Carolann when did you start collecting?
"The collecting bug evolved out of a necessity to furnish my first studio apartment on Beacon Hill, as a young professional on a limited budget. I started frequenting the Goodwills and Salvation Army thrift stores in town to augment the few hand me down pieces I had from family and friends. I didn't start collecting beyond my immediate needs until I got my first car in my mid thirties, which opened up a whole new world of opportunities beyond the city limits. I started scouring fleea markets and auctions, buying items because they seemed too good to pass up, in terms of being undervaluled treasures. Minor repairs or refinishing would rejuvenate them to their former glory. Acquiring more and more inventory than my humble one bedroom apartment in Southie could accomodate necessitated the launch of my antique business. A small booth at a local antique mall in Plymouth provided the outlet for me to sell at a modest profit, the myriad of items I was accumulating at an increasing rate."
"It is hard to articulate what draws me to any particular item. I have very eclectic tastes, and it has certainly evolved over the years. Originally, I bought anything I thought I could make a buck on. But as I got stuck with things I didn't love, I tried to limit my purchases to things that really spoke to me. Be it ceramic, glass, wall art, ligting, industrial, or small furniture. I started imposing the criteria that I would only purchase what I would want to to keep, in the event I couldn't sell it. I found the pieces that I lived with and enjoyed for a time, became imbued with a positive energy that in turn, would appeal to a potential buyer. I've also always been a champion of the underdog. I like to rescue things from an ingnominious end, and have been known to dumpsterdive, shall we say, in my various neighborhoods, finding everything from a complete Edwardian stainglass transom window, to a set of eight dining room chairs. I relish the opportunity to salvage something of quality, wrongly destined for the trash heap, and provide it with a good home, making a small financial gain in the process. In recent years marketing gurus made the brilliant realization that buying antiques is green, or environmentally sound. Why buy a piece of furniture made of particle board and formaldehyde, that will be clogging up a landfill in a couple of years when it falls apart, when you can buy a future heirloom for the same price, or cheaper, that has zero carbon footprint?"
What is the fate of these wonderful frames you've acquired?
"When I recently got the chance to inspect some antique frames at a local upholster who was moving his operation, I felt it was the opportunity of a lifetime. I got giddy at the prospect of such a large and varied lot of sleeping beauties, covered in decades of dust. Though I had no idea where I would store them, I committed to buying over two dozen frames of varying style, age and stages of decrepitude. The common denominator was they were all beautiful, and could be resurrected to their former glory. It was only by the good graces and generocity of a friend and client, interior designer, Jeffrey Delvy, that I was able to bring my vision to fruition. His historic property in the country includes an assembly of barns, attached to his house, which he graciously offered to me as a storage facility for my menagerie of misfit frames. He is a kindred spirit, and is himself in the process of renovating his historic property, so he shared my philosophy of rescuing treasures from the past.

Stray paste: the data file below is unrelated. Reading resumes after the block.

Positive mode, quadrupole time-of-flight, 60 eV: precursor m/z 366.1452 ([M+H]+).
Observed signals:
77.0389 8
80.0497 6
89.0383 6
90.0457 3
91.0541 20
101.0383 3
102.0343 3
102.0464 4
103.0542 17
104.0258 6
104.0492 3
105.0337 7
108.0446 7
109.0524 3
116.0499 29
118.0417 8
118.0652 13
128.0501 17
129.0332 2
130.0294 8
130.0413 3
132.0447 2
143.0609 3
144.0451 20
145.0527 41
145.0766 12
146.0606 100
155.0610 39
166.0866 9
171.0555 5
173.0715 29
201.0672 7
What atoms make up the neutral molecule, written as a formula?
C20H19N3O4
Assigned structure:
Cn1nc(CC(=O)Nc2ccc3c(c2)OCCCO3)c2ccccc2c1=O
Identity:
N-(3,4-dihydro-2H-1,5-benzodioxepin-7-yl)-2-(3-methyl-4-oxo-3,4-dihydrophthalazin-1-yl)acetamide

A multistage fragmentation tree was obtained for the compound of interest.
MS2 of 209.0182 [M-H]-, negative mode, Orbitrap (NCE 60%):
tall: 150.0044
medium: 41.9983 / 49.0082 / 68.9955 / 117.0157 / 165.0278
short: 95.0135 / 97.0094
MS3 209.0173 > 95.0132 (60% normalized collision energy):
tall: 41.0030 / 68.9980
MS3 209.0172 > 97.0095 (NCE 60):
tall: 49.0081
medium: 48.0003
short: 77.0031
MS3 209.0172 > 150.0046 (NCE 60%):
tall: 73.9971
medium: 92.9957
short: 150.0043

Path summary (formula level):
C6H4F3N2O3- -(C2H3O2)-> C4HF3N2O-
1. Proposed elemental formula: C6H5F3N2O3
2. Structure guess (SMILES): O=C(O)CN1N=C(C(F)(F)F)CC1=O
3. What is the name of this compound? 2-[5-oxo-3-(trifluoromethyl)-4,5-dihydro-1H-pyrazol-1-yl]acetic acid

What I plan to do with these frames is to restore and reupholster them and offer them for sale. A couple of stools have already been scooped up by an artist and an antique dealer in Somerville, who purchased them form my antique coop, Acushnet River Antiques in New Bedford, MA. One particular partially deconstructed tufted chair frame has garnered such admiration and envy, that I am thinking I may keep the original and have copies made. I even harbor hopes to sell the rights to the design to a corporate entity in the "to the trade" interior design industry."
"I've been selling mostly vintage items through antique co-ops for eleven years. I had a successful show last April, at the Concord Armory, but the co-op venue works for me as it allows me to devote my weekends to buying. I don't have to physically be in a shop or at a show to sell. I've been elevating the quality of my offerings over the years, from my humble beginnings. Every year I try to bring the business to a higher lever. This month I am making my first foray overseas to buy antiques, to explore the possibilities that the flea markets of Paris have to offer. There is only so much that can be done two days a week on the weekends, as I work Monday through Friday managing the Lee Jofa showroom at the Boston Design Center. So far, social media has provided a great vehicle for me to start to brand myself and get exposure for my business, but selling online is the next frontier for me. Wish me luck! And many thanks to you, Michael for championing my cause and providing me with the platform of your blog, not to mention taking those fabulous photos in Jeffrey's barn."